Shirley was the novel that Charlotte Bronte (I don’t have those two little dots) published next after Jane Eyre. Naturally Shirley was a bit overshadowed by her older “sister”. And she was a less romantic novel, and less cohesive and way less compelling. Well, Charlotte had just lost a brother and two sisters to illness, which should account for some shortcomings in her written work product. But Shirley was, I think, a more feminist novel than Jane, which is saying something. Shirley, the title character, was a strong-willed independent and outspoken woman. Caroline was her friend, and Caroline was quiet and cautious. But not a pushover. They shared a romantic interest, Robert. Guess which one won. I’m not telling. You have to read the book. That’s not a heavy burden, it’s a beautiful novel, with plenty of themes besides feminism: friendship, love, political and economic struggle, human decency. It deserves to have the Bronte name on it.

The Tenant of Wildfell Hall was one of Anne Bronte’s novels (Anne was the youngest sister), and the title character could possibly be called the Mother of Modern Feminism. I don’t have the historical facts to back that up, that’s just my gut feeling about how amazing this book was for its time. The reason I got the book from the library is that my sister and brother-in-law loaned us a DVD of the movie and I wanted to read the book first. We haven’t watched the movie yet. Maybe Thursday. Anyway, The Tenant of Wildfell Hall should have made Anne just as famous as her sisters, but it didn’t. It has romance, but that’s not the main thrust of it. It’s really a social and psychological study of three characters, this time two men and one woman. The romance isn’t triangle shaped, it’s a line. Helen, the woman in the middle, is the Tenant. And, though she doesn’t know it, for my money she’s a heroic feminist of the first order. The reason she doesn’t know it is that she’s too busy dealing with the Victorian male chauvinist system and a husband whose character was inspired by the dissolute life and death of Branwell Bronte, Charlotte and Anne’s only brother.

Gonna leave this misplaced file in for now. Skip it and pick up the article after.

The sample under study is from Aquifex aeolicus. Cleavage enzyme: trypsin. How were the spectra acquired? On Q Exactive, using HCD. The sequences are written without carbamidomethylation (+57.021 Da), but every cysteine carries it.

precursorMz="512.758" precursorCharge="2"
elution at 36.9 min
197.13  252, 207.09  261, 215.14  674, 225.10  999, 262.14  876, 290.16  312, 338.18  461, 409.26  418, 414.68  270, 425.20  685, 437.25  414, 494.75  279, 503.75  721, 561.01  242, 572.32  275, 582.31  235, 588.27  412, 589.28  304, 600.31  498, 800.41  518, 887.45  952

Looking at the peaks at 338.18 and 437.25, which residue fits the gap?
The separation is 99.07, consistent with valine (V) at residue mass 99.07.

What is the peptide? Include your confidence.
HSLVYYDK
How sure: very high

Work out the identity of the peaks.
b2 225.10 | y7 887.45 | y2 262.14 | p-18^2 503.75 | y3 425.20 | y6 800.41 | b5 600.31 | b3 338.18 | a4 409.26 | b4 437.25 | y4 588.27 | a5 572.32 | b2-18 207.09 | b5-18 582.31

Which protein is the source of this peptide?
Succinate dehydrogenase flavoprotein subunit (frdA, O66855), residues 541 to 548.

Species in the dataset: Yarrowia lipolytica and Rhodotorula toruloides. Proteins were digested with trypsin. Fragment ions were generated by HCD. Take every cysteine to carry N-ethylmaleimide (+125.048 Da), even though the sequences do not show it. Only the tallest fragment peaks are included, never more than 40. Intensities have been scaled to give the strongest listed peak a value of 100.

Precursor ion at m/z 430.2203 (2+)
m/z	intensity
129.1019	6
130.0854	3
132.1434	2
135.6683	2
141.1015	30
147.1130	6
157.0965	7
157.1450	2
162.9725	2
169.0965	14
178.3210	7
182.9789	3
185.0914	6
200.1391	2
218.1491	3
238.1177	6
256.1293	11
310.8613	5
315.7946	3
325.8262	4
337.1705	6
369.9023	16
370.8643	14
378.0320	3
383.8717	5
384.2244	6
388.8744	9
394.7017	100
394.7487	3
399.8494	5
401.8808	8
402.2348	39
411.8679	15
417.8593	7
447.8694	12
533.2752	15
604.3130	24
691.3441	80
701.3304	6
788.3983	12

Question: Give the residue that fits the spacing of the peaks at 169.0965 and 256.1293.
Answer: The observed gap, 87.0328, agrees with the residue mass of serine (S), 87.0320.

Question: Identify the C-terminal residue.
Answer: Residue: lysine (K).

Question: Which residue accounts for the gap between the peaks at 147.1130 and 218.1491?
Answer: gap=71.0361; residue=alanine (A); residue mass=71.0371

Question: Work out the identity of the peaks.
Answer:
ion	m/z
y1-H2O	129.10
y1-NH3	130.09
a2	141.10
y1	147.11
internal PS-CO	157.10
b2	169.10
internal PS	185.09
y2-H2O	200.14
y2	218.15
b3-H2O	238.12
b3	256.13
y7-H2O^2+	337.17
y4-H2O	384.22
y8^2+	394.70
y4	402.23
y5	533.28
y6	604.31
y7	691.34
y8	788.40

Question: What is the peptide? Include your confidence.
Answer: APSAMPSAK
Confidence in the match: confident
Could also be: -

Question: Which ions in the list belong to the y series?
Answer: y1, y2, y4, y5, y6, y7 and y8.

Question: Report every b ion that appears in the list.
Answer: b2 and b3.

I haven’t mentioned Emily. I read her book in college. Even though this little essay doesn’t give equal time to her book, I don’t think we have to feel too sad about where she stands in the halls of literature. She’s right up there with her sisters.

I Slept In Hitler’s Bed by Jay Balter

Excellent review. . . Sounds like an excellent book.

Daniel Casey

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I Slept in Hitler’s Bed 
Jay Balter 
Mandorla Books, 2018

♦♦♦♦
4 Stars